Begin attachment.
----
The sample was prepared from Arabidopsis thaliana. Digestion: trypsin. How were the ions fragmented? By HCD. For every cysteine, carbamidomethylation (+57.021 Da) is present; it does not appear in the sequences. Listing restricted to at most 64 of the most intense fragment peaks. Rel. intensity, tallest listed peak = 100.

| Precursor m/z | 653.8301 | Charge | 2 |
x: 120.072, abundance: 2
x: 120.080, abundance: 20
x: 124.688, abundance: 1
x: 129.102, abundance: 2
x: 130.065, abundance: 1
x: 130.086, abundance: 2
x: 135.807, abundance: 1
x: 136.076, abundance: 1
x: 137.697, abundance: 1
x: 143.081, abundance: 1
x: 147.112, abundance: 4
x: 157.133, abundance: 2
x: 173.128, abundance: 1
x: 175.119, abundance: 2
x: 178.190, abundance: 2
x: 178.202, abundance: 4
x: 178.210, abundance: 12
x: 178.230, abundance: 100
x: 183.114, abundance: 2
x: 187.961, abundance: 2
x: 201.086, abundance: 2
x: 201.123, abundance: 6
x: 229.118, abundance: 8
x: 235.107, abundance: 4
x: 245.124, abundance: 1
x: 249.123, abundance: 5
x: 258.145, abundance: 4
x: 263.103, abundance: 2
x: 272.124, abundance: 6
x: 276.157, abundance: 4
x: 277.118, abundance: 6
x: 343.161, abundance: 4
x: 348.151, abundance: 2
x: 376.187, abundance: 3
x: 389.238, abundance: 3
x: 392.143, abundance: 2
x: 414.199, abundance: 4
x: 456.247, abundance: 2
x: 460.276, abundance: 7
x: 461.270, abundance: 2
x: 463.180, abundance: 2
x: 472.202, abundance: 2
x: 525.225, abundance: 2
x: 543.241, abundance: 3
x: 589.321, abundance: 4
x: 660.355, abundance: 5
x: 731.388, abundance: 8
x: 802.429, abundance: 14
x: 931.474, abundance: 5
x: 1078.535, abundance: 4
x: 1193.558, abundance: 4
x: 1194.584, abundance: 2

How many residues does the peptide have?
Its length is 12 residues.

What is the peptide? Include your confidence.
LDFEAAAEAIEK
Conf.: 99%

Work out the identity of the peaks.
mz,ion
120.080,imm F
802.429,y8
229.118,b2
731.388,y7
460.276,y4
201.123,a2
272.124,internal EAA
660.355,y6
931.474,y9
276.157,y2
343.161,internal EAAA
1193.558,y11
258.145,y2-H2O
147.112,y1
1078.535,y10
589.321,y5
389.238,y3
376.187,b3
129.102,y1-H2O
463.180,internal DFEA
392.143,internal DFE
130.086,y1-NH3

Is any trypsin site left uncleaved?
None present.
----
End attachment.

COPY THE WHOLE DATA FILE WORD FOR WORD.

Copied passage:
The sample was prepared from Arabidopsis thaliana. Digestion: trypsin. How were the ions fragmented? By HCD. For every cysteine, carbamidomethylation (+57.021 Da) is present; it does not appear in the sequences. Listing restricted to at most 64 of the most intense fragment peaks. Rel. intensity, tallest listed peak = 100.

| Precursor m/z | 653.8301 | Charge | 2 |
x: 120.072, abundance: 2
x: 120.080, abundance: 20
x: 124.688, abundance: 1
x: 129.102, abundance: 2
x: 130.065, abundance: 1
x: 130.086, abundance: 2
x: 135.807, abundance: 1
x: 136.076, abundance: 1
x: 137.697, abundance: 1
x: 143.081, abundance: 1
x: 147.112, abundance: 4
x: 157.133, abundance: 2
x: 173.128, abundance: 1
x: 175.119, abundance: 2
x: 178.190, abundance: 2
x: 178.202, abundance: 4
x: 178.210, abundance: 12
x: 178.230, abundance: 100
x: 183.114, abundance: 2
x: 187.961, abundance: 2
x: 201.086, abundance: 2
x: 201.123, abundance: 6
x: 229.118, abundance: 8
x: 235.107, abundance: 4
x: 245.124, abundance: 1
x: 249.123, abundance: 5
x: 258.145, abundance: 4
x: 263.103, abundance: 2
x: 272.124, abundance: 6
x: 276.157, abundance: 4
x: 277.118, abundance: 6
x: 343.161, abundance: 4
x: 348.151, abundance: 2
x: 376.187, abundance: 3
x: 389.238, abundance: 3
x: 392.143, abundance: 2
x: 414.199, abundance: 4
x: 456.247, abundance: 2
x: 460.276, abundance: 7
x: 461.270, abundance: 2
x: 463.180, abundance: 2
x: 472.202, abundance: 2
x: 525.225, abundance: 2
x: 543.241, abundance: 3
x: 589.321, abundance: 4
x: 660.355, abundance: 5
x: 731.388, abundance: 8
x: 802.429, abundance: 14
x: 931.474, abundance: 5
x: 1078.535, abundance: 4
x: 1193.558, abundance: 4
x: 1194.584, abundance: 2

How many residues does the peptide have?
Its length is 12 residues.

What is the peptide? Include your confidence.
LDFEAAAEAIEK
Conf.: 99%

Work out the identity of the peaks.
mz,ion
120.080,imm F
802.429,y8
229.118,b2
731.388,y7
460.276,y4
201.123,a2
272.124,internal EAA
660.355,y6
931.474,y9
276.157,y2
343.161,internal EAAA
1193.558,y11
258.145,y2-H2O
147.112,y1
1078.535,y10
589.321,y5
389.238,y3
376.187,b3
129.102,y1-H2O
463.180,internal DFEA
392.143,internal DFE
130.086,y1-NH3

Is any trypsin site left uncleaved?
None present.